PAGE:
A home like no other, this truly unique prop­erty makes a splash on Ar­ran

A B-listed Arts and Crafts marvel is as orig­i­nal and in­spir­ing to­day as it was when it was built in the 1930s

The Herald - Scotland's Homes - - News - Bev­er­ley Brown

KNOWN lo­cally as The Big Wooden House, Grey­holme is a home like no other. Big, bold, beau­ti­ful and clad en­tirely in weath­ered elm wood with cedar win­dow frames, the B-listed Arts and Crafts-style house is lo­cated only min­utes from the ferry ter­mi­nal in Brod­ick, on the Isle of Ar­ran, where it oc­cu­pies a se­cluded 1.3-acre site only a short stroll from the river and beach, while the fourth tee of the town’s golf course is lit­er­ally only over the gar­den hedge.

Grey­holme was de­signed in the 1930s by ar­chi­tect Wil­liam Gib­son as his own home, the only pri­vate house he de­signed amongst many pub­lic build­ings in central Scot­land – and it is mag­nif­i­cent.

No one knows what in­spired its de­sign – suf­fice to say ac­cord­ing to its His­toric Scot­land list­ing, “the de­sign of this house is un­usual in Scot­land and unique in Ar­ran”.

Con­structed on stilts, with a ve­randa wrapped round most of the build­ing at the first floor en­trance level, Grey­holme’s ac­com­mo­da­tion is spread be­tween three floors and is presently run as a highly suc­cess­ful self-ca­ter­ing ac­com­mo­da­tion but would equally make a won­der­ful fam­ily home or a com­bined home and guest house or Bed and Break­fast busi­ness. This home’s mes­meris­ing in­te­rior and de­tail re­in­forces the ethos of the Arts Crafts move­ment, summed up by the Wil­liam Mor­ris adage to: “Have noth­ing in your house that you do not know to be use­ful, or be­lieve to be beau­ti­ful.” The stair­case – com­mis­sioned and cre­ated by Claude Gill us­ing re­claimed oak from the orig­i­nal 1922 Water­loo Bridge over the River Thames in London – in­cor­po­rates carved stat­ues on the top of newel posts that are works of art on their own, while the wood matches the orig­i­nal oak floor­ing through­out the house.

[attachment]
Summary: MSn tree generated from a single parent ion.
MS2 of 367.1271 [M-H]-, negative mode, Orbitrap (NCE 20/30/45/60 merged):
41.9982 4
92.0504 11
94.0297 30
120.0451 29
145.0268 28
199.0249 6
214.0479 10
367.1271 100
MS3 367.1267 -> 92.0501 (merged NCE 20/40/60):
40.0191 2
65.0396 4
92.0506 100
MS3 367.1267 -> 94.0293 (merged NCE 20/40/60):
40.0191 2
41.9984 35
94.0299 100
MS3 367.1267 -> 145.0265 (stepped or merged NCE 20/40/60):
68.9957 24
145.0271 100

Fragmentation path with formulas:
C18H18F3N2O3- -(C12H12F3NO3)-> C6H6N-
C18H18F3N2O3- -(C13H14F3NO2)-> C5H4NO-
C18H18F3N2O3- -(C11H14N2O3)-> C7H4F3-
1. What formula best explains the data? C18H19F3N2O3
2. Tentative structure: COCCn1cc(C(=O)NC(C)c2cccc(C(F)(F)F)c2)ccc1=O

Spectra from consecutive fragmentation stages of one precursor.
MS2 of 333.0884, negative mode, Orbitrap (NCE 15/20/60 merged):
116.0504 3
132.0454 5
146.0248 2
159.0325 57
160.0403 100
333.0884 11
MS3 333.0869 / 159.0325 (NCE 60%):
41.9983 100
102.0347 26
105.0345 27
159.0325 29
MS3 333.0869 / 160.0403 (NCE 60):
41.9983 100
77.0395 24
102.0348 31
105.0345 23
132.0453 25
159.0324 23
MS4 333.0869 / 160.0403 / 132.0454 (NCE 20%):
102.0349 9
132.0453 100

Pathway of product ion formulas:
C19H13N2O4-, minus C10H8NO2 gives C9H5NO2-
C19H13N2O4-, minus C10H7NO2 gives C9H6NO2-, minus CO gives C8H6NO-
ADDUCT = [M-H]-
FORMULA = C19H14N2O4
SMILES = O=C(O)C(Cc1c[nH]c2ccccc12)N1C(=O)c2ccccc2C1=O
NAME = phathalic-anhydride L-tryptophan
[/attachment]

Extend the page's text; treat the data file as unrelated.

Grey­holme has ex­posed ceil­ing beams, the kitchen is su­perbly well equipped with high-end ap­pli­ances, in­clud­ing a four-oven Aga – qual­ity is also ev­i­dent in bath­room fit­tings, par­tic­u­larly the lux­u­ri­ous first-floor en-suite, which in­cludes a fea­ture bath and sep­a­rate walk-in wet room shower.

There are multi-fuel stoves in orig­i­nal fire­places – and amaz­ing views of Goat­fell, the is­land’s high­est moun­tain peak, from most of the house’s 43 win­dows.

The adapt­able ac­com­mo­da­tion and lay­out in­cludes two large re­cep­tion rooms and cloak­room at gar­den level, which ben­e­fits from un­der­floor heat­ing and could be made into a self-con­tained apart­ment – and a fur­ther liv­ing room and con­nect­ing for­mal din­ing room on the main en­trance level, to­gether with a 26ft fit­ted kitchen/din­ing area with ac­cess to the ve­randa, dou­ble bed­room and cloak­room.

The sec­ond floor houses four fur­ther dou­ble bed­rooms – two of which ac­cess an in­cred­i­ble 16ft-bath­room– plus laun­dry room, bath­room and ad­di­tional WC.

This is a house that has to be seen, touched and ex­pe­ri­enced to fully take in and ap­pre­ci­ate – de­tails from McEwan Fraser Le­gal, which in­vites of­fers over £695,000.

FULL BEAM: Some of the tim­ber used in the con­struc­tion of the Big Wooden House was re­cy­cled from the 1922 Water­loo Bridge.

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